Thesis submitted to the University of Birmingham for the degree of Doctor of Philosophy in Cultural Heritage, through the International Center for Heritage, School of History and Cultures, College of Arts and Law. March 2024.

Cochran Gardens Tenant Management Corporation leader Bertha Gilkey leading a tour of Cochran Gardens Apartments in St. Louis, Missouri. 1989.

While mass housing is one of most common types of modernist architecture built globally during the twentieth century, it has been marginalized in the inscription and identification of modernist architectural heritage. This study focuses its investigation on the problems and prospects of inscribing modernist mass housing architecture within the United States of America, where unlike most nations, vast numbers of mass housing buildings have been systematically demolished. Two case studies illuminate both past problems and current prospects for identification and inscription as heritage: Cochran Gardens Apartments in St. Louis, a public housing development built in 1953 but completely demolished by 2012; and Parkchester in New York City, a larger, private mass housing development completed in 1942 that still stands today. In researching these cases, I explore the dynamic of constructing and asserting expertise between architectural historians, heritage officials, housing officials and housing inhabitants. The question of dissonant valuation is central to the research, although the research aims not simply to note problems but also locate possible points of positive convergence.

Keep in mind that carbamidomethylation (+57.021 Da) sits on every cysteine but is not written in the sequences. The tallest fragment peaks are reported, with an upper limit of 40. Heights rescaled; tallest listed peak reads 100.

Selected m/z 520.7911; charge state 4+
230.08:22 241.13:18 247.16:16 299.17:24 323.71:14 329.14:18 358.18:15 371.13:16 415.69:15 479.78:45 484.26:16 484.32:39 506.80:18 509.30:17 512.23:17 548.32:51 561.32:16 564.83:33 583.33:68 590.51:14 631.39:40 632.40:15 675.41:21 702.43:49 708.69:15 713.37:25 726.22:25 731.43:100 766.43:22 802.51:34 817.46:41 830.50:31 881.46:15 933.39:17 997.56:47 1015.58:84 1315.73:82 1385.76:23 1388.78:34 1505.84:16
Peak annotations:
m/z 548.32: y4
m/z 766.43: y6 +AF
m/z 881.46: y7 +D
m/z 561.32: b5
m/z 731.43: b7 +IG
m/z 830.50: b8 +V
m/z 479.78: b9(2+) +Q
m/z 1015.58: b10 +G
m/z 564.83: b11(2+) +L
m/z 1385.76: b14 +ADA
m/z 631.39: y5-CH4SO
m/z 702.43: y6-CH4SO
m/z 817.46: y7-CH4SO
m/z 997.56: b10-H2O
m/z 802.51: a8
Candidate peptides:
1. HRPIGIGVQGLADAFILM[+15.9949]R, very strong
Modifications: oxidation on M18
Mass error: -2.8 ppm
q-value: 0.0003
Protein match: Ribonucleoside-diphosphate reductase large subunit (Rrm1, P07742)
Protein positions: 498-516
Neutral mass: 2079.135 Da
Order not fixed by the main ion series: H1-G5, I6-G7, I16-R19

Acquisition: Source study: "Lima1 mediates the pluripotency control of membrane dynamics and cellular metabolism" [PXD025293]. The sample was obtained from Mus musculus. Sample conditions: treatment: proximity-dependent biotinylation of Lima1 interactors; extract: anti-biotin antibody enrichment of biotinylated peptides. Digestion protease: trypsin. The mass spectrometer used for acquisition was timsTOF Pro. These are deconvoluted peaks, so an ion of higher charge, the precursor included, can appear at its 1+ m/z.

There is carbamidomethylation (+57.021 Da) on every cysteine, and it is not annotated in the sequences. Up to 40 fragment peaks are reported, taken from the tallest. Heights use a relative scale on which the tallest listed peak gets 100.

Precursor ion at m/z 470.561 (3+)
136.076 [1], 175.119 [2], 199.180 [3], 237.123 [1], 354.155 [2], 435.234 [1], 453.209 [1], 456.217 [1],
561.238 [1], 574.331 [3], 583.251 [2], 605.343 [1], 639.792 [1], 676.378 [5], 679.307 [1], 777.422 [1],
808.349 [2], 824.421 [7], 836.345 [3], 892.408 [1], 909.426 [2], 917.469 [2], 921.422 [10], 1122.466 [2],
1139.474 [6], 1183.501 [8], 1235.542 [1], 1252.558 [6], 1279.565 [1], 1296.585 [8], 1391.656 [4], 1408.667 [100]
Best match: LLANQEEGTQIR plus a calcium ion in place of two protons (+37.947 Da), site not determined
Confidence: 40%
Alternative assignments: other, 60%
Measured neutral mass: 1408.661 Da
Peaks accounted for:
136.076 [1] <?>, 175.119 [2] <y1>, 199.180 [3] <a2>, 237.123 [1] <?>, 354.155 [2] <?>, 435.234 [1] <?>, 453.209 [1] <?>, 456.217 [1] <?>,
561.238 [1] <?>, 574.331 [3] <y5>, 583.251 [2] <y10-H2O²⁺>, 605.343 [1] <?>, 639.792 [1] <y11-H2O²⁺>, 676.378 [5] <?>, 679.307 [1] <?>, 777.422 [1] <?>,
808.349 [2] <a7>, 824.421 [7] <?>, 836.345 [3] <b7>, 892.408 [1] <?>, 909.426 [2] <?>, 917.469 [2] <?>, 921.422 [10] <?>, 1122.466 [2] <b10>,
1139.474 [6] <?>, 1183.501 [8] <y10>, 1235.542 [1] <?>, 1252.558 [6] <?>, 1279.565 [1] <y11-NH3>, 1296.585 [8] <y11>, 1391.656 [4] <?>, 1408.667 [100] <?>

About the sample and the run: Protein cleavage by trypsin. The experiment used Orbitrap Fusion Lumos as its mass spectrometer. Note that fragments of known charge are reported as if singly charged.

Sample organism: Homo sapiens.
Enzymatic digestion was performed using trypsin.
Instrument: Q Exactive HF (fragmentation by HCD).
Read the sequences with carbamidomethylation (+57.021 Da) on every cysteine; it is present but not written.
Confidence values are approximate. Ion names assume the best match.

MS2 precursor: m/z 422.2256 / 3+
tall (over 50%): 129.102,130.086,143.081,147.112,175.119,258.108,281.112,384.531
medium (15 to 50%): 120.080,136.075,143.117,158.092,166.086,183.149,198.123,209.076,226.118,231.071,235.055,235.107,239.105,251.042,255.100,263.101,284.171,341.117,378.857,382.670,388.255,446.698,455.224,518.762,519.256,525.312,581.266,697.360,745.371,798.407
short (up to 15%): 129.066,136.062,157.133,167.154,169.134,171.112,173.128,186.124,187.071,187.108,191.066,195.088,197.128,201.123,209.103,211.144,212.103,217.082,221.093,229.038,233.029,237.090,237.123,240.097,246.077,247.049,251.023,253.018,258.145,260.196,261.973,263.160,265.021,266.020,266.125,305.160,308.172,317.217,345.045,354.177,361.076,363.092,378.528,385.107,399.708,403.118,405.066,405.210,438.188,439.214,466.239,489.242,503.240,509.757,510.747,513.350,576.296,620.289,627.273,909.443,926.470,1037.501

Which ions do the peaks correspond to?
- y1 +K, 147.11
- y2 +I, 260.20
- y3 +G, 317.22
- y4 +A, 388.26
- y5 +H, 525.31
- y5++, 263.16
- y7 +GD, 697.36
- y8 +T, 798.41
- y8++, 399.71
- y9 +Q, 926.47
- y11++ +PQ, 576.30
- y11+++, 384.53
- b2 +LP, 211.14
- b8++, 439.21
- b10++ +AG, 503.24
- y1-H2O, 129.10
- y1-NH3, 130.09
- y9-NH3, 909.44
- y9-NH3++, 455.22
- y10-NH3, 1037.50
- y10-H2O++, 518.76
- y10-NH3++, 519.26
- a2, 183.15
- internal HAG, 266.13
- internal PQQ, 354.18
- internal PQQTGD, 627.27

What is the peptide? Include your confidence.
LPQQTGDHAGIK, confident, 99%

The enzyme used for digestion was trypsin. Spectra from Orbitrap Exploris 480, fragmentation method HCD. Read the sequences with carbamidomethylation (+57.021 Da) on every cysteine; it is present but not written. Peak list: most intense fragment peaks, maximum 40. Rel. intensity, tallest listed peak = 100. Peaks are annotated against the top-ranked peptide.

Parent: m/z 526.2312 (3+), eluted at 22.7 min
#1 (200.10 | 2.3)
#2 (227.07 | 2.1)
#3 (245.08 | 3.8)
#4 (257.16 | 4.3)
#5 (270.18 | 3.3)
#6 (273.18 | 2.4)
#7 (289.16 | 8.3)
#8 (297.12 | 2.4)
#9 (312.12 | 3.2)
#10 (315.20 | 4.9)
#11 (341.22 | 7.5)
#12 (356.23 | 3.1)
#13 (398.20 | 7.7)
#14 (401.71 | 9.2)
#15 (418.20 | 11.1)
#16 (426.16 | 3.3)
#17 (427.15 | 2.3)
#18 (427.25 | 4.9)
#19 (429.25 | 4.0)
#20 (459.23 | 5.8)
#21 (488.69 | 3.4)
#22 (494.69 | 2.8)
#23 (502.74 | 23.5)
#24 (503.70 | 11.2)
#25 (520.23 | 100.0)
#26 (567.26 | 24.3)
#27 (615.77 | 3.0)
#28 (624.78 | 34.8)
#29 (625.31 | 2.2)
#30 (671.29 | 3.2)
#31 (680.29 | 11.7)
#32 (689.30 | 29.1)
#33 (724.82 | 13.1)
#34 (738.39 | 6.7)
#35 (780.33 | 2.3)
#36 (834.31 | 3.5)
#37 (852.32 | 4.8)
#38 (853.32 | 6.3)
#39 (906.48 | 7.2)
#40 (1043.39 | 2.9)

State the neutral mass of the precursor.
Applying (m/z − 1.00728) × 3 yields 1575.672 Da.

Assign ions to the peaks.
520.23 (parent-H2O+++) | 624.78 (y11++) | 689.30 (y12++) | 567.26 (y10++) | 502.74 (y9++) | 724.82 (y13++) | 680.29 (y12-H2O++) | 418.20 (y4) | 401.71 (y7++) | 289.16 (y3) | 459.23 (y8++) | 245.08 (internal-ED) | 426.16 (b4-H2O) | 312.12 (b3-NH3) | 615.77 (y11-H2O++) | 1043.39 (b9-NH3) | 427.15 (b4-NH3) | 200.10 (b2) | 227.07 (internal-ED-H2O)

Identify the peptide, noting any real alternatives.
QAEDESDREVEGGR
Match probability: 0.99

The Metropolitan Oval at Parkchester in the Bronx, New York, New York. Author photograph, June 2023.

In undertaking research, I utilized grounded theory to support semi-structured interviews of actors occupying multiple positions, on-site observational work and interviews of inhabitants. I also undertook review of mass media (especially newspapers), primary source heritage documents and popular cultural forms such as music related to the case study sites. My research explored how inhabitant communities construct and assert value of their housing developments, and how those values intersect with the usually more-dominant values of expert actors. Deploying interpretative models, I identified not simply conflicts in value, but discursive differences between how inhabitants and experts articulate the heritage value of modernist mass housing. I especially focus on the discursive space between valuing housing for aesthetic achievement and valuing the same for its utility and affordability. I conclude by examining the potential connections between dissonant values, and how those connections could serve the inhabitants struggles while confronting the implicit biases in expert assessments.